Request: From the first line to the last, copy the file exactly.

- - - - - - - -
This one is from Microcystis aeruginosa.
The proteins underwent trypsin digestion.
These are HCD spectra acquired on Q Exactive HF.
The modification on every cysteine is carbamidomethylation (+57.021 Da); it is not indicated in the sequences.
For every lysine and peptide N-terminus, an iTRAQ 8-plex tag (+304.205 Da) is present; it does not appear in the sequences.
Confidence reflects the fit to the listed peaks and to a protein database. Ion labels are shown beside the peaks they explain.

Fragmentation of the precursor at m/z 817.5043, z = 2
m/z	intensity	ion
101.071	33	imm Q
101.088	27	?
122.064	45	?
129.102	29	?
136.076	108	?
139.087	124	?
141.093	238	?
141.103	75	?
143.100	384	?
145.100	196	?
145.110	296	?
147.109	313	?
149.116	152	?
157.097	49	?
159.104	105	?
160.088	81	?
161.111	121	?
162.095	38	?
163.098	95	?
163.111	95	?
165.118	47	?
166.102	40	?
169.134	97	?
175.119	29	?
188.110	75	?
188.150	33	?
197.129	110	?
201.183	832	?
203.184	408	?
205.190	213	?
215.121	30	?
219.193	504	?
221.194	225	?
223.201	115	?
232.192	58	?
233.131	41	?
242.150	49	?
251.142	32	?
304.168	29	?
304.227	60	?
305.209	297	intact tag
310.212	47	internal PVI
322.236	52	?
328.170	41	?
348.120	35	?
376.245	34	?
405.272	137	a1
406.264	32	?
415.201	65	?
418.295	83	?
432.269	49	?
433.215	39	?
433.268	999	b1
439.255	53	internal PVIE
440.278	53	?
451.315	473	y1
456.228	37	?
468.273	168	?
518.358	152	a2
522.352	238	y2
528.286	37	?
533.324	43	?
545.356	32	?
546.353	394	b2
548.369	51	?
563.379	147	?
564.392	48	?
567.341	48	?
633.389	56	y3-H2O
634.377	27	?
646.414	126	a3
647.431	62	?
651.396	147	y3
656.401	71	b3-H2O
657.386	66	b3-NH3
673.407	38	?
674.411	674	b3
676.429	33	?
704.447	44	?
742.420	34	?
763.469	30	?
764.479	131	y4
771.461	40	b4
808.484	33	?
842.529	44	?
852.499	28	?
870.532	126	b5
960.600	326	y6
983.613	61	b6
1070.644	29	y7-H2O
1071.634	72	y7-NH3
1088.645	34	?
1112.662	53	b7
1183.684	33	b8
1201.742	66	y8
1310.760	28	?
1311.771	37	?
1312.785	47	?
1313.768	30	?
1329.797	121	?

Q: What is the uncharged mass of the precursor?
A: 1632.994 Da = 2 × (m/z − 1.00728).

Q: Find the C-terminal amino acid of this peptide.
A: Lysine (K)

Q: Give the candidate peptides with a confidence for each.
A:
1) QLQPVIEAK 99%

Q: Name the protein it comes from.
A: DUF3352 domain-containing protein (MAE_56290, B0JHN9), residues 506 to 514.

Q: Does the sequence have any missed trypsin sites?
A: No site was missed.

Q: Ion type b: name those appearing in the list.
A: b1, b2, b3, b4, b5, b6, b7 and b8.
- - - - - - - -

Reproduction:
This one is from Microcystis aeruginosa.
The proteins underwent trypsin digestion.
These are HCD spectra acquired on Q Exactive HF.
The modification on every cysteine is carbamidomethylation (+57.021 Da); it is not indicated in the sequences.
For every lysine and peptide N-terminus, an iTRAQ 8-plex tag (+304.205 Da) is present; it does not appear in the sequences.
Confidence reflects the fit to the listed peaks and to a protein database. Ion labels are shown beside the peaks they explain.

Fragmentation of the precursor at m/z 817.5043, z = 2
m/z	intensity	ion
101.071	33	imm Q
101.088	27	?
122.064	45	?
129.102	29	?
136.076	108	?
139.087	124	?
141.093	238	?
141.103	75	?
143.100	384	?
145.100	196	?
145.110	296	?
147.109	313	?
149.116	152	?
157.097	49	?
159.104	105	?
160.088	81	?
161.111	121	?
162.095	38	?
163.098	95	?
163.111	95	?
165.118	47	?
166.102	40	?
169.134	97	?
175.119	29	?
188.110	75	?
188.150	33	?
197.129	110	?
201.183	832	?
203.184	408	?
205.190	213	?
215.121	30	?
219.193	504	?
221.194	225	?
223.201	115	?
232.192	58	?
233.131	41	?
242.150	49	?
251.142	32	?
304.168	29	?
304.227	60	?
305.209	297	intact tag
310.212	47	internal PVI
322.236	52	?
328.170	41	?
348.120	35	?
376.245	34	?
405.272	137	a1
406.264	32	?
415.201	65	?
418.295	83	?
432.269	49	?
433.215	39	?
433.268	999	b1
439.255	53	internal PVIE
440.278	53	?
451.315	473	y1
456.228	37	?
468.273	168	?
518.358	152	a2
522.352	238	y2
528.286	37	?
533.324	43	?
545.356	32	?
546.353	394	b2
548.369	51	?
563.379	147	?
564.392	48	?
567.341	48	?
633.389	56	y3-H2O
634.377	27	?
646.414	126	a3
647.431	62	?
651.396	147	y3
656.401	71	b3-H2O
657.386	66	b3-NH3
673.407	38	?
674.411	674	b3
676.429	33	?
704.447	44	?
742.420	34	?
763.469	30	?
764.479	131	y4
771.461	40	b4
808.484	33	?
842.529	44	?
852.499	28	?
870.532	126	b5
960.600	326	y6
983.613	61	b6
1070.644	29	y7-H2O
1071.634	72	y7-NH3
1088.645	34	?
1112.662	53	b7
1183.684	33	b8
1201.742	66	y8
1310.760	28	?
1311.771	37	?
1312.785	47	?
1313.768	30	?
1329.797	121	?

Q: What is the uncharged mass of the precursor?
A: 1632.994 Da = 2 × (m/z − 1.00728).

Q: Find the C-terminal amino acid of this peptide.
A: Lysine (K)

Q: Give the candidate peptides with a confidence for each.
A:
1) QLQPVIEAK 99%

Q: Name the protein it comes from.
A: DUF3352 domain-containing protein (MAE_56290, B0JHN9), residues 506 to 514.

Q: Does the sequence have any missed trypsin sites?
A: No site was missed.

Q: Ion type b: name those appearing in the list.
A: b1, b2, b3, b4, b5, b6, b7 and b8.